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Author: Joanne DeCaro

A New(ish) Approach to Markup in the Undergraduate Classroom

A New(ish) Approach to Markup in the Undergraduate Classroom

By Kevin G. Smith, Ph.D. Candidate in English, Northeastern University Note: Kevin G. Smith is a pedagogical development consultant for the WWP. His dissertation research is partially supported by a grant from the NULab for Texts, Maps, and Networks. A few summers ago, I spent my days working in Northeastern’s Digital Scholarship Commons. As is common in that space, there were nearly daily meetings of different teams of faculty, library personnel, and graduate students working on digital projects. One of…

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Humanities features an article on Mary Moody Emerson’s Almanacks

Humanities features an article on Mary Moody Emerson’s Almanacks

We are so delighted to share that an article on the Almanacks of Mary Moody Emerson is featured in the current issue of Humanities, the magazine of the NEH. “Mary Moody Emerson Was a Scholar, a Thinker, and an Inspiration” by Noelle A. Baker and Sandra Harbert Petrulionis, editors of The Almanacks of Mary Moody Emerson: A Scholarly Digital Edition, offers a portrait of the self-educated, undoubtedly brilliant Emerson. Emerson’s Almanacks span over 50 years and extend to more than 1,000 pages. We’re partnering with Baker and Petrulionis…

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Manicules, double daggers, and silcrows! Oh my!

Manicules, double daggers, and silcrows! Oh my!

The power of the corpus-wide query can often unearth a few surprise gems. While the team was researching the way notes are formatted in WWO, we became curious about which characters appear before notes in our texts. A quick XQuery script later, we had uncovered a few fun and interesting findings in the list of characters that are prefixed to the <note> elements in WWO. You can see the whole list at the bottom of this post. It’s not really surprising that the…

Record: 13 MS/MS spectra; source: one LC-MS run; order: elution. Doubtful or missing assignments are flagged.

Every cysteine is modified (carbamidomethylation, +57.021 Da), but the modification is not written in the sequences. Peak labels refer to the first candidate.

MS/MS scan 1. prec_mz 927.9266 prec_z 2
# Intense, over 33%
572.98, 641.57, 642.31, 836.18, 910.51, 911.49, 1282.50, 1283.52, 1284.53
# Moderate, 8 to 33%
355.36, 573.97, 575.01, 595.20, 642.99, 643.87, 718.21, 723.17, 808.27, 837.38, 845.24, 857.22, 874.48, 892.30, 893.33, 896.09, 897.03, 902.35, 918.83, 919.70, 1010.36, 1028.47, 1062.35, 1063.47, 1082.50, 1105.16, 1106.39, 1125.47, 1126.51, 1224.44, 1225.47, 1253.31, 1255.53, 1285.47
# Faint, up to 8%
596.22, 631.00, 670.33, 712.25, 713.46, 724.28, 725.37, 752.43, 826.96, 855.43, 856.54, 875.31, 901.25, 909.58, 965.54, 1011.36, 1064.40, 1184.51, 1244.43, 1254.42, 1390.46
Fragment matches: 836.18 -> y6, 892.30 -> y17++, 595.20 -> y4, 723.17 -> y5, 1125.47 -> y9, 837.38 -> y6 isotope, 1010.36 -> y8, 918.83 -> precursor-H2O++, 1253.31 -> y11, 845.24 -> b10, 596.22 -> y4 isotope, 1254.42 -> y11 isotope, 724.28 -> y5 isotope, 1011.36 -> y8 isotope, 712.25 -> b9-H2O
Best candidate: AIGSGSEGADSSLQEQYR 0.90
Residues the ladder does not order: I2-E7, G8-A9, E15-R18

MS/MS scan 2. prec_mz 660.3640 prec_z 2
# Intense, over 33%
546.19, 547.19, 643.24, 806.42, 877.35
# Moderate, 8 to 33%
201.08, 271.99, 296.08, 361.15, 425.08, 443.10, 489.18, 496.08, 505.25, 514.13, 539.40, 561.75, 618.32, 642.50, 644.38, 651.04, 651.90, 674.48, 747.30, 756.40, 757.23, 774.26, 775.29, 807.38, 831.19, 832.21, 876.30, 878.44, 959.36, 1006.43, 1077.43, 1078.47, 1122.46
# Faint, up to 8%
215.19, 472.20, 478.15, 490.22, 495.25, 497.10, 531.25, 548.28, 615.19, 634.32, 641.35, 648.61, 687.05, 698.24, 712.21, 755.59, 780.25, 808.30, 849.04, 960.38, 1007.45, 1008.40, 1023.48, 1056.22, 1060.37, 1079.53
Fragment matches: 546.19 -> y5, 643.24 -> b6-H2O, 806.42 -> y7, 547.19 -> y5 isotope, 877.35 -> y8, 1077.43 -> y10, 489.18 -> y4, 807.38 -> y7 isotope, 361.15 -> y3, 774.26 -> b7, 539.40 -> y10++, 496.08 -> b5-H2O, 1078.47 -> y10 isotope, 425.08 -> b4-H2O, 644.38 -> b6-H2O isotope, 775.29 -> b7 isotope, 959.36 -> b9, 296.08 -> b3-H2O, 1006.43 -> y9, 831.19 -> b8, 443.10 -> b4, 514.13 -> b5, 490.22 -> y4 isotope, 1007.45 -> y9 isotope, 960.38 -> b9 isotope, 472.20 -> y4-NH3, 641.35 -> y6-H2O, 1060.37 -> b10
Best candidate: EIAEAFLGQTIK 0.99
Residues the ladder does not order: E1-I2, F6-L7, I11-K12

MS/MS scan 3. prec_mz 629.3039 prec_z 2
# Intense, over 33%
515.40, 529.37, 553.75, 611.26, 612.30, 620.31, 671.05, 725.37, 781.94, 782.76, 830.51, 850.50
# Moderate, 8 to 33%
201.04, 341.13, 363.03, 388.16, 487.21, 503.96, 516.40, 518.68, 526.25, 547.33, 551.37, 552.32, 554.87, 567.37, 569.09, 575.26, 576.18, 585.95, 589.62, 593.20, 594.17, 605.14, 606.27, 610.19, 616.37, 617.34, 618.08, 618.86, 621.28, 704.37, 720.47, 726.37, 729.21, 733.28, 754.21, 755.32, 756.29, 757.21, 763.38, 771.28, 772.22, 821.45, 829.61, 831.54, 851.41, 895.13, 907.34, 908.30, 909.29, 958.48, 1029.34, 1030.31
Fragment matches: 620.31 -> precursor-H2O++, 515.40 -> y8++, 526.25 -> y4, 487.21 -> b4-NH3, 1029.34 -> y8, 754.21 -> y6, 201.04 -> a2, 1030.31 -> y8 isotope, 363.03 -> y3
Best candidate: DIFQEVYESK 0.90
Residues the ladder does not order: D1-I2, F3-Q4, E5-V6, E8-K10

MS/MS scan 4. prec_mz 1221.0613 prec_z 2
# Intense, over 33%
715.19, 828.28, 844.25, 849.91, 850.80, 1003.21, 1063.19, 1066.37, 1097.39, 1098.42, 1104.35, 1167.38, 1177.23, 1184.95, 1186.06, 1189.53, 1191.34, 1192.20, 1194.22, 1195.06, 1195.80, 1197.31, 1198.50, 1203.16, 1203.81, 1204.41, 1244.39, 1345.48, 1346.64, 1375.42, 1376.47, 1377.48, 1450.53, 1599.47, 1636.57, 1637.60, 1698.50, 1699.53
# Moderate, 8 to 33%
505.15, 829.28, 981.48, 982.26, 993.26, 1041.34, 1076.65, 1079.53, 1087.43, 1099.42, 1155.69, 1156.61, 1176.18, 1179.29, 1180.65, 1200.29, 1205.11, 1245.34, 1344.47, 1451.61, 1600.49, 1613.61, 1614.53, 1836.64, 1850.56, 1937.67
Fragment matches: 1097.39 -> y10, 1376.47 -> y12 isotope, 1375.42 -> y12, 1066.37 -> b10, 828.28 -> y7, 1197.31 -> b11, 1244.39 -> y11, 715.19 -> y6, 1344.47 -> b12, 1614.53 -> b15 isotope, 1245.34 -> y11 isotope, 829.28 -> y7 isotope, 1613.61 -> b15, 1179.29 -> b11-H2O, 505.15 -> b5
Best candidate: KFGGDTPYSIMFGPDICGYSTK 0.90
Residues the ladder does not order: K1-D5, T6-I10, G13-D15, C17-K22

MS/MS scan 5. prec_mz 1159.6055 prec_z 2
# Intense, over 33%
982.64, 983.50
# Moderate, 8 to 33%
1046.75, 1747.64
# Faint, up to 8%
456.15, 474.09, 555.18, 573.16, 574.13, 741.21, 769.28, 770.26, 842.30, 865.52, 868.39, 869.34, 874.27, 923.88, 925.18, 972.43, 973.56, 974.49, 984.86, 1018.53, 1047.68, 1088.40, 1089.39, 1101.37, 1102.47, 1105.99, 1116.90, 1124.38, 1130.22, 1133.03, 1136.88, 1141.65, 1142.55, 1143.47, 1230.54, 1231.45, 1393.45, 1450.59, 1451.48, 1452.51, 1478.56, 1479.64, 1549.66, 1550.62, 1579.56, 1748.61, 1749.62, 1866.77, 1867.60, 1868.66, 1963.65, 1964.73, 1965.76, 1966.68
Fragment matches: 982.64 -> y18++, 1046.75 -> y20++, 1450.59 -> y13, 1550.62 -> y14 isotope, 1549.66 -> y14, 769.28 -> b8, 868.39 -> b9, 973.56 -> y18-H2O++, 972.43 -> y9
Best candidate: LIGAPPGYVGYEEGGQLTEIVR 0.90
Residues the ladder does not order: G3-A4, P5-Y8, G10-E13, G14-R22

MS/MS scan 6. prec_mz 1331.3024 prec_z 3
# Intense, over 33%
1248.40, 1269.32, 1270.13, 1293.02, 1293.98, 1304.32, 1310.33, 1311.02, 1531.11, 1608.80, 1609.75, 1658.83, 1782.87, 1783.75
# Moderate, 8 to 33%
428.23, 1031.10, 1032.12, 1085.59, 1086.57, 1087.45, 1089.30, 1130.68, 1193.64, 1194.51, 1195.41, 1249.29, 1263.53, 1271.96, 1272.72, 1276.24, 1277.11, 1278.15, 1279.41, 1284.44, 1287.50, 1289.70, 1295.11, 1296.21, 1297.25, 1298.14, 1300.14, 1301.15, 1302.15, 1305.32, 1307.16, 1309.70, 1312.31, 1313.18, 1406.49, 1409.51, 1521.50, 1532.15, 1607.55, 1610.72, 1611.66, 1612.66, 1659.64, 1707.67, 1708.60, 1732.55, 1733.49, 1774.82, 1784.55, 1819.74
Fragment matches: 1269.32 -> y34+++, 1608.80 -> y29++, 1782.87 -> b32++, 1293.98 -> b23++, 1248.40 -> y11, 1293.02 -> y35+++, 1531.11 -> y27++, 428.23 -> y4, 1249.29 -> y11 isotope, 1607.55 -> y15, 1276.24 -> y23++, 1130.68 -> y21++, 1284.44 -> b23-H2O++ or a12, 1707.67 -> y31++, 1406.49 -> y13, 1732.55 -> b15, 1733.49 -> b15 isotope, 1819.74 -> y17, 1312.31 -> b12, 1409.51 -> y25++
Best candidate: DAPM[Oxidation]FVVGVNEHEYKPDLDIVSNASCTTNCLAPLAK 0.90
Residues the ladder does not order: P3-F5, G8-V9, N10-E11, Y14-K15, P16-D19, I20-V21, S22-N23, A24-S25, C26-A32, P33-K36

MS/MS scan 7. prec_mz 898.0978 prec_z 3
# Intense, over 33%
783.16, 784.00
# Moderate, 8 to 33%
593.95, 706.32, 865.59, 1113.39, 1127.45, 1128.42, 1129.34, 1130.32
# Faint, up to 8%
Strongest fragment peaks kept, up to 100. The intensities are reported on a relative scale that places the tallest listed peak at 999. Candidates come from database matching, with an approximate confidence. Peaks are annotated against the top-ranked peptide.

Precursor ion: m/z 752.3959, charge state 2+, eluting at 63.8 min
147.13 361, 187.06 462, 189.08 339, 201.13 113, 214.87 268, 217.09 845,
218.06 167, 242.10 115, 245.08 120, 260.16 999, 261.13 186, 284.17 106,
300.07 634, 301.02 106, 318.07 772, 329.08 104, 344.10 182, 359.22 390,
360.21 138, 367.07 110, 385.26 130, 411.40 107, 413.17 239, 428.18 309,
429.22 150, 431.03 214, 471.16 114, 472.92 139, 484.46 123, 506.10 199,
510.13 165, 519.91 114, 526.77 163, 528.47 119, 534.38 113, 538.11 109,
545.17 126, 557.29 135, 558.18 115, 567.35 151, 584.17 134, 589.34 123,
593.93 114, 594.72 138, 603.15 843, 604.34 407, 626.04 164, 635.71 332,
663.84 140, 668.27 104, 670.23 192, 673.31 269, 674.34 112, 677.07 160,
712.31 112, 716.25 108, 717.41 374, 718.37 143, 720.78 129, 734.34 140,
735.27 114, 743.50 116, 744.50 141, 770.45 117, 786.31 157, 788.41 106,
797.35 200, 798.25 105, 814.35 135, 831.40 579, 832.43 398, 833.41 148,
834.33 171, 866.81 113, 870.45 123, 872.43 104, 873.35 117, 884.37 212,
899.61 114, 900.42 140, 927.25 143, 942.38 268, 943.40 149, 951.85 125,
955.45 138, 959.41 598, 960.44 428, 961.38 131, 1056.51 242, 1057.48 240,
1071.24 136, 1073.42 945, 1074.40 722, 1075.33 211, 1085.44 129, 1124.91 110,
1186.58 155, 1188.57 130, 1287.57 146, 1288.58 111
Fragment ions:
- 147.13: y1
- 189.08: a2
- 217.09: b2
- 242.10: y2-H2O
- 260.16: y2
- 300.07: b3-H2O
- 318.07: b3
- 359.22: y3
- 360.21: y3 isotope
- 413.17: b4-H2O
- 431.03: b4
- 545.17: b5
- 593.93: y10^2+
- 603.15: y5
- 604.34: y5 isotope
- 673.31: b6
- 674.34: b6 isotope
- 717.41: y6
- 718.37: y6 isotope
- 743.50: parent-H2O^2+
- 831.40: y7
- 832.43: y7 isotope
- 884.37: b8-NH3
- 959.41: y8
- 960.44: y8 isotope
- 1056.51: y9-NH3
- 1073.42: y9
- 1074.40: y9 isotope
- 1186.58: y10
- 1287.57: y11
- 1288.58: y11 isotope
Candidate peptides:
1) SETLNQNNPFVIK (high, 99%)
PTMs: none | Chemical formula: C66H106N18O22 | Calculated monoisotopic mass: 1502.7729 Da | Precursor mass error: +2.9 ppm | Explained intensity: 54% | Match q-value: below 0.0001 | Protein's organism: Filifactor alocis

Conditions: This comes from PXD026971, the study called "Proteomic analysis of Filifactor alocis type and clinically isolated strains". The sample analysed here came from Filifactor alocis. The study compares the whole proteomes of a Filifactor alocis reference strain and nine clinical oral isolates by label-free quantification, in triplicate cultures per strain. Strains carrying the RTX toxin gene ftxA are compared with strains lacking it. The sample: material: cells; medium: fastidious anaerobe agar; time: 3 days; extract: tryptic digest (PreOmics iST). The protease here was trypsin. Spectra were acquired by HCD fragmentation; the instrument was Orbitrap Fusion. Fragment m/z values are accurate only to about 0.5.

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Registration is Now Open for Two WWP Workshops

Registration is Now Open for Two WWP Workshops

Registration is open for two upcoming TEI seminars offered by the Women Writers Project and the Digital Scholarship Group at the Northeastern University Library. The first workshop, Introduction to TEI, will be held on February 17th–18th. The second workshop, TEI Customization, will be held on April 7th–8th. Northeastern University will host both of the seminars. The cost for each is $450 (students and TEI members, $300). Registration is free for members of the Northeastern University community. For more information and to register, please visit our workshops…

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A Bold Stroke for a Husband, or What You Will: Hannah Cowley’s Interpretation of William Shakespeare

A Bold Stroke for a Husband, or What You Will: Hannah Cowley’s Interpretation of William Shakespeare

This is the first post in a series that will be authored by our collaborators on the Intertextual Networks project. For more information, see here.  By Tabitha Kenlon, Assistant Professor at the American University in Dubai For Intertextual Networks, I’ll be looking at Hannah Cowley’s uses of Shakespearean tropes in her plays. Cowley worked with David Garrick, who almost single-handedly renewed eighteenth-century audiences’ interest in Shakespeare; he revolutionized the way actors portrayed Shakespeare’s characters, and he and other writers re-wrote some of the…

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